Several books on fighting climate change were written by young activists. Xiuhtezcatl Martinez’s book We Rise—The Earth Guardians Guide to Building a Movement That Restores the Planet was published when he was only seventeen. He organizes against climate change and is one of the leaders of Earth Guardians. It is an organization that strives to create a better world, including dealing with environmental problems such as climate change. Martinez suggested various methods of communicating about climate change, such as art and especially music.
His touched on many topics including pipelines, tar sands, fracking, agriculture, and the effects of climate change on oceans. He interviewed various people including international experts such as Vandana Shiva and Bill McKibben. McKibben used an eloquent metaphor when he stated, “the earth is running a fever, and the only antibodies available to fight that fever are us.”
This book is an excellent overview on the causes of climate change and how to fight it. Martinez’s book shows why climate change should be fought and Jamie Margolin’s book provides an excellent primer on exactly how to do so. Youth to Power—Your Voice and How to Use It was published when she was just nineteen years old. Besides providing thorough methods to organize and publicize social movements, she also interviewed many activists.
Our House is on Fire—Scenes of a Family and a Planet in Crisis was written by Greta Thunberg, her parents, and sister. The title is a perfect summary of the book since it fluctuates between climate change and family dilemmas and it is extremely eloquent. It is heart-wrenching when dealing with the neurological-based struggles of Greta and her sister. This book provides insights into Greta’s struggle to deal with her distress over climate change and how she was able to start her strike for climate change.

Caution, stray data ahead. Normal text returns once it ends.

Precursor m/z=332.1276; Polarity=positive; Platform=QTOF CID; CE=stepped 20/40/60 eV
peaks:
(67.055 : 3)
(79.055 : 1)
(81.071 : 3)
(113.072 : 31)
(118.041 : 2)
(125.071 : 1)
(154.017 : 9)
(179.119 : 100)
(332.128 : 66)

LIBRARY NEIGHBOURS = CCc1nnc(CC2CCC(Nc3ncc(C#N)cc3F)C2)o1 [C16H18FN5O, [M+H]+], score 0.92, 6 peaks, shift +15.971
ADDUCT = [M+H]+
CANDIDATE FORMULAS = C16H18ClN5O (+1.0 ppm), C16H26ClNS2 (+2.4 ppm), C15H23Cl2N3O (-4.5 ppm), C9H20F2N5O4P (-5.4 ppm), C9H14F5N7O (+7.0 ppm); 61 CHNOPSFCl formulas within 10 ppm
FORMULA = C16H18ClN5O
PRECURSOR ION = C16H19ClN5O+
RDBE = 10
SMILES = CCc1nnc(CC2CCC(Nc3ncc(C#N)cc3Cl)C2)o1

No One is Too Small to Make a Difference is a collection of Greta Thunberg’s speeches. Her speeches are very authoritative as climate scientists fact check them. The book includes her speech at the World Economic Forum presented just after her sixteenth birthday and includes this powerful exhortation:
I don’t want you to be hopeful.
I want you to panic.
I want you to feel the fear I feel every day.
And then I want you to act.
I want you to act as you would in a crisis
I want you to act as if our house is on fire.
Because it is.
This book also contained her stirring speech at the UN General Assembly which included:
This is all wrong. I shouldn’t be standing here, I should be back in school on the other side of the ocean. Yet you all come to us young people for hope? How dare you! You have taken away my dreams and my childhood with your empty words. And yet I’m one of the lucky ones. People are suffering. People are dying. Entire ecosystems are collapsing. We are in the beginning of a mass extinction. And all you can talk about is money and fairy tales of eternal economic growth. How dare you!
Very few adults are as articulate as she was at sixteen. There is no question why she is a worldwide icon and hero in the fight to preserve our planet. Greta represents just the tip of the iceberg of youthful activists attempting to steer us away from the ravages of climate change. They bring both knowledge and passion to the struggle, and their stories are inspiring for all of us.